If you loved the adjustability and power of the new Fluval Plant Spectrum 3.0 enough to be one of the first to your hands on it, or got tired of having to run two lights on your nano tank just to be able to grow plants properly and picked up one of the new Fluval 3.0 Plant Nano's instead, either way you're going to need to be able to set and adjust it easily.
That's where the new FluvalSmart Mobile App comes in.
The Fluval 3.0 light combines a built-in Bluetooth app controller to allow the light to be controlled from your mobile device, and the FluvalSmart Mobile App is what allows that light to be controlled directly from your mobile device.
Whether you want to set colour, duration or intensity, you're able to now do that quickly and easily with the touch of a button.
That said, we've all used free apps that were a pain to work, so how does the FluvalSmart App stack up?
I put it through it's paces, and if you're interested in learning how it held up, then read on.
Downloading the App
In order to get the app on your mobile device, the first thing you're going to want to do is:
- download the FluvalSmart app from the iTunes App Store for Apple Devices or...
- download the FluvalSmart app from the Google Play Store for Android Devices
You can either use one of the links above, scan the QR code included with the light you purchased as it shows in the product manual, or do like I did and just search for it on your built-in device search (iPad and App Store in my case):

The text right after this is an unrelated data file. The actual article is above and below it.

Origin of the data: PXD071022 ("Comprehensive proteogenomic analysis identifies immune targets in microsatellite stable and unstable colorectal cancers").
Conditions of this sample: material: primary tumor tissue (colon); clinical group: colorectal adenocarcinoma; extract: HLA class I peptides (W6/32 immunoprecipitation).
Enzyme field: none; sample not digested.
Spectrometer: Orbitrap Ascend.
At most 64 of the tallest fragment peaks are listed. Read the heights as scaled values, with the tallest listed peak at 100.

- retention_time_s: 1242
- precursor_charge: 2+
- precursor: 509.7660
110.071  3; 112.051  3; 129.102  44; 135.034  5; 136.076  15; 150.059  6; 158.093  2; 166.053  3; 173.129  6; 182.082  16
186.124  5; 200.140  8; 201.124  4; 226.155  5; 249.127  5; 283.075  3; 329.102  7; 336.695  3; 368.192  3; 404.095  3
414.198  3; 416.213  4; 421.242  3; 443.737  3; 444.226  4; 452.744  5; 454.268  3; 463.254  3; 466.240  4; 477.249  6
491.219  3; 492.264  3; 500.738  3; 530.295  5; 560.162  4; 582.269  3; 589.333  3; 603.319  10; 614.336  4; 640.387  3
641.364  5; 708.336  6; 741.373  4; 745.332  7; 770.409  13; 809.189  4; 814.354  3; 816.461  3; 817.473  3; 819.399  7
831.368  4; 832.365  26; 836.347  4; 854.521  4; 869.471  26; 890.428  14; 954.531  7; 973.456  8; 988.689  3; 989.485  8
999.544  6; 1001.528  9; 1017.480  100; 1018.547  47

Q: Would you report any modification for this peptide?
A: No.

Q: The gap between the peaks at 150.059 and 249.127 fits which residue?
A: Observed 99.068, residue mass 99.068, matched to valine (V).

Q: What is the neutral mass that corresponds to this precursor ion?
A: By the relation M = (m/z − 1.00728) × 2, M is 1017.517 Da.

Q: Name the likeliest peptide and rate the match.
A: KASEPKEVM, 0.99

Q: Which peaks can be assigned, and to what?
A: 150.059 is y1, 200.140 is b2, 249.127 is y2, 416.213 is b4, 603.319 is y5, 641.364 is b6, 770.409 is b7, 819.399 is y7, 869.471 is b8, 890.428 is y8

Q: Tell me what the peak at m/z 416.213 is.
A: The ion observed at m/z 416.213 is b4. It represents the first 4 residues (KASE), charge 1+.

Once you see the icon for FluvalSmart, feel free to go ahead and install it (mine has already been installed on this screen so I only see the option to open:
Setting It Up
When you open the app for the first time, you'll be greeted by the rather pretty (if unlikely) splash loading screen shown below:
The first time you open the app you'll probably be challenged to select your language, and you can choose from one of the following options.
If you select the wrong one, you can always find these in the settings section to change them.
When the app completely loads, you'll be greeted by a screen that will look something like the the image below.
Assuming you have your Bluetooth communication enabled, any lights you have plugged in and active will appear in the list.
If you don't see any devices and you're sure that the lights are active, double check to make sure that your Bluetooth antenna function is alive and active.
Some user reviews I read from people said they were a little confused at first when they couldn't find a light to connect to because they were trying to connect to the lights via Wifi like the old 2.0's. As soon as they figured that out, or called Fluval for support, they were quickly sorted out.
If you select a light, the app will attempt to connect to it via Bluetooth:
Programming the Day and Night Periods
The screen below is the first screen that appears once you successfully connect.
In the top header row you'll see the name of the light, a back button to get to the last screen, and on the right a button that allows you to rename the light as well as a second button to flash the light (useful if you have a few connected with ambiguous names).
On the graph itself there's a toggle that lets you select either manual or auto (timer) light modes, as well as the currently loaded light profile shown as a line graph.
In the example here the light here will be completely turned off at night, start turning on slowly at 7am, be completely at full power at 9am, stay at full power until 6pm, and ramp down to completely dark by 9pm.
Since the name of the light straight out of the box is displayed as its BluetoothID, and that ID is a mix of illegible numbers and letters that only a computer programmer could love, a good first step would be to give your light a name that's easy for you to identify it by:
Since you'll now probably want to dive right into programming the light, the first thing you'll want to do is specify when the light should start turning on in the morning.